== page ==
Leverage Your Career Center When Choosing A Career

When it comes to choosing a career, everyone can get stuck. It is an especially challenging process for students who are about to graduate from college in the current economy. Indeed, many college seniors feel that they must commit to a single career for the rest of their lives. If you are a college senior, I have good news for you: Most professionals have had 10-14 jobs by age 38.  This means that no matter which career you choose to pursue right now, you will probably be doing something quite different from that in 2-5 years.  Now more than ever, career development is all about reflecting on your experiences, trying things out, and using that knowledge and experience to re-strategise and move towards other opportunities that come up along the way.

Before you graduate, make sure to visit your career center.  Your career center can be of tremendous help in formulating your career goals, exploring options, setting goals, and refine your search strategies to compete and secure opportunities that align with your career goals. By learning these career development skills while in college, you are learning lifelong skills that will help you every time you make a career transition.  When partnering with your career center, remember that you will get as much out of this process as you put in.  The more specific your questions are, the more resources and contacts your career center staff will have for you.

The first step in the career development process is self-assessment. Self-assessment is often ignored by students, but is the foundation of career success and career satisfaction, especially for future socio-eco innovators. The goal of self-assessment is to articulate your values, interests, personality and skills (VIPS):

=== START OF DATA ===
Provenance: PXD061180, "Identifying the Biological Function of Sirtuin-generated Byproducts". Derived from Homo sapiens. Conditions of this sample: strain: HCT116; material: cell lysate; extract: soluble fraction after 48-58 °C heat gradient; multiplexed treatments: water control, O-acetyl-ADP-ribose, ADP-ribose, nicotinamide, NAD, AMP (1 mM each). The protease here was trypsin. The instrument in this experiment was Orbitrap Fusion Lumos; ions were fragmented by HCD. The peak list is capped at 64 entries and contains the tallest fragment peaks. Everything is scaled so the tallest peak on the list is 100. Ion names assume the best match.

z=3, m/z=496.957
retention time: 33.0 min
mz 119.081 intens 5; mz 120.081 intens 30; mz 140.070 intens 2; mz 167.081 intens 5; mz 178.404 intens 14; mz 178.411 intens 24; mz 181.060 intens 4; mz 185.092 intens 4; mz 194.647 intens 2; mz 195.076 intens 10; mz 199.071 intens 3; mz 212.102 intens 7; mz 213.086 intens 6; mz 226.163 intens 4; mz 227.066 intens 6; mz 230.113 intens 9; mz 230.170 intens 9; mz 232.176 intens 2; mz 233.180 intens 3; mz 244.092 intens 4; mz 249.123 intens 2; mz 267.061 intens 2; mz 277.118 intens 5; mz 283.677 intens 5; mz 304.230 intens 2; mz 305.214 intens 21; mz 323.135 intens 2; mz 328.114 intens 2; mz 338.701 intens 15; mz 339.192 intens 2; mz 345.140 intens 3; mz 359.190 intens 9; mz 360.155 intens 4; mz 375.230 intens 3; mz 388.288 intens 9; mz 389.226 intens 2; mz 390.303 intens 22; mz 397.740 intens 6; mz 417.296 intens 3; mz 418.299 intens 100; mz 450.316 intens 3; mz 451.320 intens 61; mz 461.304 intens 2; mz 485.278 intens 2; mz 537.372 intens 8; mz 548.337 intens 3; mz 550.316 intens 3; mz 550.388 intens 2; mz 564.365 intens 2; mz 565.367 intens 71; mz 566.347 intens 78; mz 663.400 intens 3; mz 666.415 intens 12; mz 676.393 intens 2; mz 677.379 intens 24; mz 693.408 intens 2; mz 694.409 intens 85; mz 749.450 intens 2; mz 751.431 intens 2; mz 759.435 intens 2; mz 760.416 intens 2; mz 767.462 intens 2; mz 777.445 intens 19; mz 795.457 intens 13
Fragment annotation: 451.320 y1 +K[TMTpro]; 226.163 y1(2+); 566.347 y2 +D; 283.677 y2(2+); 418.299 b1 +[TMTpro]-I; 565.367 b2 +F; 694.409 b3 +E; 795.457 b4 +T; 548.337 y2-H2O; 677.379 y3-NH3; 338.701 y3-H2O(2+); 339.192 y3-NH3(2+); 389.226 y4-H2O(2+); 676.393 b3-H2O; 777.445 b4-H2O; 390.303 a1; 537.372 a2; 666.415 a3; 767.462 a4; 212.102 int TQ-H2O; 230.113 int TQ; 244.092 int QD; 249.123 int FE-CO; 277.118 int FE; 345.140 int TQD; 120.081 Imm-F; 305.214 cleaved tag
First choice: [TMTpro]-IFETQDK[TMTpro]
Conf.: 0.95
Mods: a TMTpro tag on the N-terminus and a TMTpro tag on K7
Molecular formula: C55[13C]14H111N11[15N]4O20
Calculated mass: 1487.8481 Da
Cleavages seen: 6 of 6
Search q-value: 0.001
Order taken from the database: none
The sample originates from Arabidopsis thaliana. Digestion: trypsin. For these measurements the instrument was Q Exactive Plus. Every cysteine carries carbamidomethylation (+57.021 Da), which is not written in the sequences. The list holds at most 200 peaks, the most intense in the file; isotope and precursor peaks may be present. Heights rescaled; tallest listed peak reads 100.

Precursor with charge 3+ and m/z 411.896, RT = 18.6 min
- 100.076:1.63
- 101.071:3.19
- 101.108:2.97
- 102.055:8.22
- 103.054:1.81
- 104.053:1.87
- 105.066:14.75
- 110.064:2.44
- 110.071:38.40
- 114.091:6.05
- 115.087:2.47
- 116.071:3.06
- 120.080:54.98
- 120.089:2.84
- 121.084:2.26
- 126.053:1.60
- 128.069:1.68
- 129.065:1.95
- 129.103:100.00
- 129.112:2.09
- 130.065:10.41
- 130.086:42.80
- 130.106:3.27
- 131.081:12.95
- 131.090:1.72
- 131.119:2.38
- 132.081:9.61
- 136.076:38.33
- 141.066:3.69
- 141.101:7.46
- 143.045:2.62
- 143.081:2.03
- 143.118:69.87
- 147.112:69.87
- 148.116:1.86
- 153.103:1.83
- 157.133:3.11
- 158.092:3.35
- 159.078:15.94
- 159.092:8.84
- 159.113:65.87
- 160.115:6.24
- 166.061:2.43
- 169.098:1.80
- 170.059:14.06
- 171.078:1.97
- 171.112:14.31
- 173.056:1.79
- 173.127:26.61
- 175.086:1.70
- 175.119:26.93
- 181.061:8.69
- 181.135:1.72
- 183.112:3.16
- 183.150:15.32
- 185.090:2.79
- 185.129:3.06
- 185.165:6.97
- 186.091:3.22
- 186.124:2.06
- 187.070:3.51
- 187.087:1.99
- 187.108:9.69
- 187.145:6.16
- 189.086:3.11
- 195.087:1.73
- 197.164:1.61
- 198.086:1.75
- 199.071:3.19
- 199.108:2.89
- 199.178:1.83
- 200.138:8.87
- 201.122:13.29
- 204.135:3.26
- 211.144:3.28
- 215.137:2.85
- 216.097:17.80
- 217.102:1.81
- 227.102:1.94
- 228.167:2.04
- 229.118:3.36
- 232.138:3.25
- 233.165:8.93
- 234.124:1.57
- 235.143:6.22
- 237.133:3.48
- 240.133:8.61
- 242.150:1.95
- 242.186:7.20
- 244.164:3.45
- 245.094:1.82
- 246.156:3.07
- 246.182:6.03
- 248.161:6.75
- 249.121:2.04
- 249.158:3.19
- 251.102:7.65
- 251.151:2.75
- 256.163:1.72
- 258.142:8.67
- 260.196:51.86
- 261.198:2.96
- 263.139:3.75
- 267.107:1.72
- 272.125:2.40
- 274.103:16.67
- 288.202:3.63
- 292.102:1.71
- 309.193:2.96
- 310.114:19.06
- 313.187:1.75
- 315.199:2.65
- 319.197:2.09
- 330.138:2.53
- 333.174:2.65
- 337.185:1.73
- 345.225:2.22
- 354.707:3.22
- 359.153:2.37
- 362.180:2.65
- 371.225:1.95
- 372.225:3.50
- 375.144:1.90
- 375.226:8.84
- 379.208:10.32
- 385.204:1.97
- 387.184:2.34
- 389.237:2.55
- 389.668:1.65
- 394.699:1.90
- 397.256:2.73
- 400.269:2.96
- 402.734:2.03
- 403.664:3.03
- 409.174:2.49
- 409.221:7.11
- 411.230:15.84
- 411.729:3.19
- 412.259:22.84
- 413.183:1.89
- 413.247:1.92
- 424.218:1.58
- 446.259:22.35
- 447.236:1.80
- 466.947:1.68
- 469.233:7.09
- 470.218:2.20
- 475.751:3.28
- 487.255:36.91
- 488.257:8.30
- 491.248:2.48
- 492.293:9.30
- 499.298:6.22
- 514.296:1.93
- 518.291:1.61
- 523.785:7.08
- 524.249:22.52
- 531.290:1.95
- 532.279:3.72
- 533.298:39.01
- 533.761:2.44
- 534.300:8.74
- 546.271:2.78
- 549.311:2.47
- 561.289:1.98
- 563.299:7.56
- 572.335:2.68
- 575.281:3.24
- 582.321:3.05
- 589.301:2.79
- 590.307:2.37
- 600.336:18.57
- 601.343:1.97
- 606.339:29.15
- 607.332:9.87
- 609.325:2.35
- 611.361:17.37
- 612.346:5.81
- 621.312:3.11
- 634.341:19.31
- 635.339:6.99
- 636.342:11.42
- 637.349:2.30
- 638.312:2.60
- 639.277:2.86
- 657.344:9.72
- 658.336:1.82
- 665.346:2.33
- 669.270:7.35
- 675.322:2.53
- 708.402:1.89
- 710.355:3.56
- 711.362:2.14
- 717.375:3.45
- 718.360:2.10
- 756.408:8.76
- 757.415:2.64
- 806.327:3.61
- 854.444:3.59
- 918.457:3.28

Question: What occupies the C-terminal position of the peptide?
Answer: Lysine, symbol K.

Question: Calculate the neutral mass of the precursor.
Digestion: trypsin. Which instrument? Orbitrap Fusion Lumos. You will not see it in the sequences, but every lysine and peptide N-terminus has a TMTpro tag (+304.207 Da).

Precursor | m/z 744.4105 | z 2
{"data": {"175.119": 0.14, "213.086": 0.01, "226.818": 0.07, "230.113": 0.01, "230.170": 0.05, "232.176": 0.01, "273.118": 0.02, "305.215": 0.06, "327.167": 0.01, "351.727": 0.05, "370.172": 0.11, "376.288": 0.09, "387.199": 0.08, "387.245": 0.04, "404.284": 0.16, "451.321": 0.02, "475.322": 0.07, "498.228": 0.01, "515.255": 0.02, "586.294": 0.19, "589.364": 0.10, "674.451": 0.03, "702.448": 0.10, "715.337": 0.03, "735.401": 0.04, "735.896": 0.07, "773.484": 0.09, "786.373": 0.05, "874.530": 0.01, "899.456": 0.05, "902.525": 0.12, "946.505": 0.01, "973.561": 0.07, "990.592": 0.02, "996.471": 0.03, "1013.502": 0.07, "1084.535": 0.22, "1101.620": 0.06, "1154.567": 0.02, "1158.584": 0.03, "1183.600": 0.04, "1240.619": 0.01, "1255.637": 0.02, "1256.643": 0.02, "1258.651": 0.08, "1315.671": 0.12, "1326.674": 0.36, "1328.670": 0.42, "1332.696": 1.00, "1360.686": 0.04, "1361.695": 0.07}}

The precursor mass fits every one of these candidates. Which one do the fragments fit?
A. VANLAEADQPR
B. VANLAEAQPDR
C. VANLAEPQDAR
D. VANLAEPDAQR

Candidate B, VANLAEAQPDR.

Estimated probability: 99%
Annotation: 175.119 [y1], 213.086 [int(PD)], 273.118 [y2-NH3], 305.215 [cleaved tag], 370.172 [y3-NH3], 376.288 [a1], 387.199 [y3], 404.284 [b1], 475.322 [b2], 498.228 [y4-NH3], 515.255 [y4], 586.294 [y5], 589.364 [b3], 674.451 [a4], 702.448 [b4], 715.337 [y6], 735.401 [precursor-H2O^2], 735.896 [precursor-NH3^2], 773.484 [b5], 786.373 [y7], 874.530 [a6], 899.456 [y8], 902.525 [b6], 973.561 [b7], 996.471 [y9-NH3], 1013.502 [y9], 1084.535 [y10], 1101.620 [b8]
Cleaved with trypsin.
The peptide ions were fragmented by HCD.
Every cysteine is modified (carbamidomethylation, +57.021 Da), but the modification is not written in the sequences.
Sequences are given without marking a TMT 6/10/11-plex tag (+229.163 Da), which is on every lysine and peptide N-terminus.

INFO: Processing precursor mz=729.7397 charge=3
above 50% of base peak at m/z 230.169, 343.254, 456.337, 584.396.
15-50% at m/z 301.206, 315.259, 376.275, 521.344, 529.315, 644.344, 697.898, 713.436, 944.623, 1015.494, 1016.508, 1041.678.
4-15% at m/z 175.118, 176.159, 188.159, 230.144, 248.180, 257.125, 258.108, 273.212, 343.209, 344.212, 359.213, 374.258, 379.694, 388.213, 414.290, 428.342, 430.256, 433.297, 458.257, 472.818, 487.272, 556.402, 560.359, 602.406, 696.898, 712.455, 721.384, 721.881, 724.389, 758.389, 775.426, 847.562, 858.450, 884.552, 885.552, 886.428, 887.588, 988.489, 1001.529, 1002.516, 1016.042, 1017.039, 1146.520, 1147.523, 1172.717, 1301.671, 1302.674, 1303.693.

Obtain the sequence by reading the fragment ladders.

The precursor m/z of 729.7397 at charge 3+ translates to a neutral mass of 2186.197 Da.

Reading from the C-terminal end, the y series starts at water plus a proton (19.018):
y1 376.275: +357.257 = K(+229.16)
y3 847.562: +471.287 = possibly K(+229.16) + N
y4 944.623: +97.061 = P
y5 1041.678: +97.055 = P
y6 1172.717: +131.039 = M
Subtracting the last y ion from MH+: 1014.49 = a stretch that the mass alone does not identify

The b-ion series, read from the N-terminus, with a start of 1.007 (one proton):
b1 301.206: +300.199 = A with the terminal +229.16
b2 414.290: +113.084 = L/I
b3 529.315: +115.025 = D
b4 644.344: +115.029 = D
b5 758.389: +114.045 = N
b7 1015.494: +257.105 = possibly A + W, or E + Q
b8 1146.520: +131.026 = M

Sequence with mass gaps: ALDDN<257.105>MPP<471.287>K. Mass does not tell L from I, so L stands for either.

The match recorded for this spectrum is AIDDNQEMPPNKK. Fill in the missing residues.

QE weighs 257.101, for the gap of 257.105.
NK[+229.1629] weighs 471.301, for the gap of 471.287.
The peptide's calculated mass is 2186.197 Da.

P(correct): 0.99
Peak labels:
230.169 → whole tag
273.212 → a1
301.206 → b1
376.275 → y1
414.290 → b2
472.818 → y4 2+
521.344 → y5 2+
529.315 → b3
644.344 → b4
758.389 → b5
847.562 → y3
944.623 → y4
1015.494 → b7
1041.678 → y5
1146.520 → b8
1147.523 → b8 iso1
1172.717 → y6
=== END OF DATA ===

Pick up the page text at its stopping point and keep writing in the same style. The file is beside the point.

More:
• Values – Most career centers offer work values assessments. Feel free to use these but also talk about what is important to you. Do you want to be close to your family? Do you want to work to serve a specific cause or a specific local, global or online community? The more specific you are when articulating your values, the easier it will be for you and your career counselor to find career resources and contacts that align with your values. If you want to pursue a career that enables you to do business better, your career goals will be defined by your values-driven priorities.
  • Interests – We all have multiple interests. I love basketball, but making a living out of basketball is not a viable choice for me right now. To gain clarity about your interests, I would suggest that you list and rank your interests based on a scale of how viable it might be of each of these interests to generate an income. For ideas, click here.  Bring your ranked list to your career center, and gather information about resources and alumni that have build a career around two of your top priority interests. This process will enable you to uncover opportunities you might not know about.
  • Personality – Clarifying your personality-based strengths through assessments (e.g. MBTI, DISC, StrengthFinder) can tremendously help you articulate your strengths and preferences in terms of career paths and work environments.
  • Skills – We all possess many skills, some that we want to use in the future, and some that we would rather not have to use any more. For example, as a brain scientist, I conducted statistical analyses by programming in a language called matlab. Let’s just say that I am happy not to use that skill anymore. You can find lists of transferable skills online, as well as skills assessment at your career center. Contrasting skills you have with skills that you want to use in the future is sure to help you gain valuable insights about careers that maximize the use of your favorite skills.

Choosing a career starts by partnering with your career center to articulate your VIPS. In my next post, we will explore how articulating your VIPS will enable you to explore career options and decide which career you want to pursue in your next career transition.

Image Credit: Christine Laureano.